go: downloading github.com/peterbourgon/ff v1.7.0
go: extracting github.com/peterbourgon/ff v1.7.0
go: note: a more recent major version is available: github.com/peterbourgon/ff/v3 [v3.1.0]  👈

Consider a user listing all of the most recent versions of their dependencies. We propose printing the same note to standard error after any new minor or patch versions:

$ go list -m -u all
example.com/my-module
github.com/BurntSushi/toml v0.3.1
github.com/mitchellh/go-wordwrap v1.0.0
github.com/peterbourgon/ff v1.6.0 [v1.7.0]
go: note: a more recent major version is available: github.com/peterbourgon/ff/v3 [v3.1.0] 👈

If the requirement is added to the go.mod file manually, the go tool would print the notification when it first fetches the new module, as part of a go build, go test, etc. run.

Integrations

pkg.go.dev

The Go package discovery website at pkg.go.dev shows modules and their versions. However, it obscures successive major versions when they exist, apparently treating major module versions as completely distinct. For example, the landing page for peterbourgon/ff shows v1.7.0 with a "Latest" bubble beside it. The versions tab does list other major versions, but under the heading "Other modules containing this package", which is confusing.
Instead, pkg.go.dev could feature a prominent indicator on the landing page for a v0/v1 module that there are two successive major versions (v2 and v3), to funnel the user toward the latter.

Editor integration (gopls, goimports)

Go text editor integrations typically include a feature that automatically adds import statements to source files based on the mentioned identifiers. Because of Semantic Import Versioning, this also gives those tools the responsibility of choosing the major version of the imported module. In the case where there is no suitable existing requirement in the project’s go.mod file, these editor integrations could alert the user to the availability of newer major module versions. How this works is outside the scope of this proposal.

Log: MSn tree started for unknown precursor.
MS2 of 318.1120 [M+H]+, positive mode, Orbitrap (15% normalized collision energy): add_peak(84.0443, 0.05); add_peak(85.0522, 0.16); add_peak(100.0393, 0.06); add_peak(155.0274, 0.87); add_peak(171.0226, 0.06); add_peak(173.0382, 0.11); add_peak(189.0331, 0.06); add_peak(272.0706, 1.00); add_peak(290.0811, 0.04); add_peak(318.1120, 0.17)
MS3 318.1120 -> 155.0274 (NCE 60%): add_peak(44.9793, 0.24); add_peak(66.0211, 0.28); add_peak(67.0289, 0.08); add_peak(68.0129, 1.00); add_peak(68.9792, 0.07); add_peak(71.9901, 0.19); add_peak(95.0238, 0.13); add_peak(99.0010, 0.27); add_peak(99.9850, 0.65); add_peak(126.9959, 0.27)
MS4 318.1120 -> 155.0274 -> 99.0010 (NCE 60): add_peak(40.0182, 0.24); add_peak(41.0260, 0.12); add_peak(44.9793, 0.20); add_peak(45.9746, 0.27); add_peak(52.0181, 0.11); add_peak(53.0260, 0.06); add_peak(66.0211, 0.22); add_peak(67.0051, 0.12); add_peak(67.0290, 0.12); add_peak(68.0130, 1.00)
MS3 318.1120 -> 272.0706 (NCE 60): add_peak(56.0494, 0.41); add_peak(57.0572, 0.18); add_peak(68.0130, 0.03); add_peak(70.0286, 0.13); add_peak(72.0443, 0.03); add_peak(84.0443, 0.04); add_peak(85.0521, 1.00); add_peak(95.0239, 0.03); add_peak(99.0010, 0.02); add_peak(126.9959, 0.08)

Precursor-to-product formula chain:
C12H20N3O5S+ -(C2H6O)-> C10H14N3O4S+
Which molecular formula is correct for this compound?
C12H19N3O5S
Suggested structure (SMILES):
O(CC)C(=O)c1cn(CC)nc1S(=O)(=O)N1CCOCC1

Proposal Co-authors

@gopherbot gopherbot added this to the Proposal milestone Jul 21, 2020
@gopherbot gopherbot added the Proposal label Jul 21, 2020
@bcmills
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@bcmills bcmills commented Jul 22, 2020

The main problem with “on first add” warnings is that users often don't have control over when things are added: it's easy for a tool to accidentally do the thing that triggers the warning (and then not log the warning, because the command completed successfully), and then the warning is buried ~forever. (Compare rust-lang/cargo#5560.)

The editor integration seems more interesting, in that editors have the opportunity to surface low-priority information based on what the user is viewing rather than based on what they are doing.

@adg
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@adg adg commented Jul 22, 2020

it's easy for a tool to accidentally do the thing that triggers the warning (and then not log the warning, because the command completed successfully), and then the warning is buried ~forever

Do you have a concrete example of this? I just use the go tool to manage my dependencies.

It seems a bit cavalier to dismiss the utility of this proposal just because some people or tools might ignore the output.